Tuesday, April 05, 2011

New York World's Fair

Let's keep on exploring the Fair!


First up is this great shot of the Avis Antique Car Ride. As you can see, there is a prominent guide rail; it just so happens that Disneyland added guide rails to the Autopia in '64 as well. Just a few miles from the World's Fair, Freedomland's similar "Horseless Carriage" ride was about to close forever.


The DuPont pavilion looks like a miniature baseball stadium here. Each of the globe lights that surround the building are surrounded by "atoms", making them into stylized molecules. This pavilion sounds like one that I would want to visit... among its wonders: You'll see a performer place on his hand a piece of metal heated to 1800 degrees, protected by a sheet of insulating material only one-eighth of an inch thick. You will witness curious and startling reactions, such as the mixing together of two clear liquids which suddenly and on signal turn black. You will see a liquid change colors many times as it is poured from one container to another, and you will marvel at the strange and beautiful effect of chemiluminesence. Chemiluminesence, yeah!!


And, just because I love him, here is Mr. T. rex from Sinclair Oil's "Dinoland". I recently watched some video that showed many dinosaurs from this exhibit, and lots of them had movement. It didn't show the T. rex, but I think it's safe to say that his arms and jaw moved, and it's possible that his head moved as well.


14 comments:

MIKE COZART said...

Does anyone know where the Horseless Carriages went after the fair? I know Santa's Village -Sky Forest got this same system and they bought it used....but I would think the Fait had a larger qauntity or cars compared to the amount Santa's Village had. Maybe Santa's Village split the syatem with another of it sister parks??

theelfqueen said...

Super neat photos! Cool!

Katella Gate said...

That is a neat picture of the Chemistry pavilion. It's the first time I've seen it up close.

Anonymous said...

In the background of the T-Rex picture you can see two men and a woman standing in front of machines that would make a injection molded plastic dinosaur souvenir. I think I might still have my Anklyosaurus somewhere! -Dennis

Katella Gate said...

Sharp Eyes Anonymous Dennis. They had the same wax figurine machines at Marineland, which made octopus and dolphins. My dolphin had defective molding in the head, so the top of his scull came off.

I used to pretend I was doing brain surgery on him. Without anesthetic. Hey, it was the 60s!

Katella Gate said...

Ok, Denis' post got me poking around on the internet. The machines are called "Mold-a-Rama" and apparently their presence at this very World's Fair really boosted their popularity.

I did some plagiarism -er- research from Wikipedia:

Mold-A-Rama is a brand name for a type of vending machine that makes blow-molded plastic figurines. Mold-A-Rama machines debuted in late 1962 [1][2] and grew in prominence at the 1964 New York World's Fair.[3] The machines can still be found operating in some museums and zoos.[4]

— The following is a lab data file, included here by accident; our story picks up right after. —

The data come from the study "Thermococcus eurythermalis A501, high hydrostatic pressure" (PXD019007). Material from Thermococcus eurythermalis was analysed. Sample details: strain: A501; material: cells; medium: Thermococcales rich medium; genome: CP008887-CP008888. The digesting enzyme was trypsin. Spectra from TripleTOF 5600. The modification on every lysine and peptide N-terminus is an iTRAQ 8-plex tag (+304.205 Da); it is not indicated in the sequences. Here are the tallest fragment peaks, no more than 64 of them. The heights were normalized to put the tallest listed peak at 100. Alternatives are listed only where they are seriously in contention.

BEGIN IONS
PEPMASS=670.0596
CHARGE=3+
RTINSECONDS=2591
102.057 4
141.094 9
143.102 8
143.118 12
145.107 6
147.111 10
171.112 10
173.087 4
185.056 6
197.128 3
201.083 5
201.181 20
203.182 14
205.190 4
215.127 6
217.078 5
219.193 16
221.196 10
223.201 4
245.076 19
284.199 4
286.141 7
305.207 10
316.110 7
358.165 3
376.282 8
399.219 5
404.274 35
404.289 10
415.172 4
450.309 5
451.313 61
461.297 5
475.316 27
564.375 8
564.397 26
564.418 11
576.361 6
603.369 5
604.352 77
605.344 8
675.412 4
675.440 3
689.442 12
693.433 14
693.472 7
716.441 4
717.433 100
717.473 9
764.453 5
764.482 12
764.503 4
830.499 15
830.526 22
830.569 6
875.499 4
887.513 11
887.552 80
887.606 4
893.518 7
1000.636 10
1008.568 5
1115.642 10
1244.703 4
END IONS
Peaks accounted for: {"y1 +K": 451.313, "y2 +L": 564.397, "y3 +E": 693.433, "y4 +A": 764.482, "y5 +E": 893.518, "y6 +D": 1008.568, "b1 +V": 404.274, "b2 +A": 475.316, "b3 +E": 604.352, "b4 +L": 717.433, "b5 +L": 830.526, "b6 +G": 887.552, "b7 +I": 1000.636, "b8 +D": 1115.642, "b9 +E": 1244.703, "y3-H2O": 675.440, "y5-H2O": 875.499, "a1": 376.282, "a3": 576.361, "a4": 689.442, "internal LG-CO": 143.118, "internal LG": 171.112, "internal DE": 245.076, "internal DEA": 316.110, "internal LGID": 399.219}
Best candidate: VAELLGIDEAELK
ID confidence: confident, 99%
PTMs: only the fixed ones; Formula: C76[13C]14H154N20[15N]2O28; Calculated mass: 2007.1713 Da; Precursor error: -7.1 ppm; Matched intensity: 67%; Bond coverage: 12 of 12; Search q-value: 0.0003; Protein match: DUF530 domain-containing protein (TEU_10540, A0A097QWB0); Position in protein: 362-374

Major Pepperidge said...

Mike Cozart, I'd love to know the same thing, hopefully one of my readers will have an answer.

Anon, Katella Gate beat me to it, but those are definitely Mold-A-Rama machines! I have a stegosaurus from the Fair (bought at a swap meet). They still have these wonderful machines at the L.A. County Zoo.

Katella, I don't think it's plagiarism if you credit your source!

Bill Cotter said...

Du Pont was a great show. It was educational without being pushy. You can see an interior shot and download the complete soundtrack on my site at http://www.worldsfairphotos.com/nywf64/dupont.htm

Regards

Bill

TokyoMagic! said...

They had those machines at Universal Studios too. You could get a green bust of Frankenstein or a blue standing version of him. They had a marked slot in the back that you were supposed to cut out so they could be used as coin banks.

Major Pepperidge said...

Bill, thank you for the info! Turns out I have some photos of the Du Pont show, but I didn't know what they were until I saw your example (now I know the significance of the word "Zepel"!!). I'll check out the soundtrack too, for sure.

TM!, I'd want a Frankenstein bust! They had the machines at Marineland as well, I used to have a leaping dolphin from there - it broke.

Pilsner Panther said...

Interesting sidelight on Walt Disney and the New York World's Fair: Even though Walt and his team were responsible for the Fair's most popular attractions, he was kind of a reluctant contributor. According to Michael Barrier's fine biography "The Animated Man," Walt considered World's Fairs to be "out of date," and also couldn't see the point of building a theme park on the scale of Disneyland, only to close it and tear it down after just two seasons. He turned out to be right, since the Fair proved to be unprofitable in the end.

Nancy said...

oh wow, i have not thought about those veding machines in YEARS! i do remember my brother having a dinosaur made from one of them tho, just wish i could remember where he got it.

i also have never seen the DuPont building so nice, which does definitely remind me of Three Rivers Stadium (blown up almost 10 years ago now :(


we had a great antique car ride at West View Park which closed up in 1977. went to all of my school picnics here; its a mall now :(

thanks for these awesome shots!! :D

Anonymous said...

The horseless carriages from the 1964-1965 New York World's Fair are still in operation, though in slightly modified form (were switched from gas to electric and were given grills with common automobile brand names) at Adventureland on Route 110 in Farmingdale, Long Island.

Major Pepperidge said...

Thank you for the info about the fate of the horseless carriages, Anon!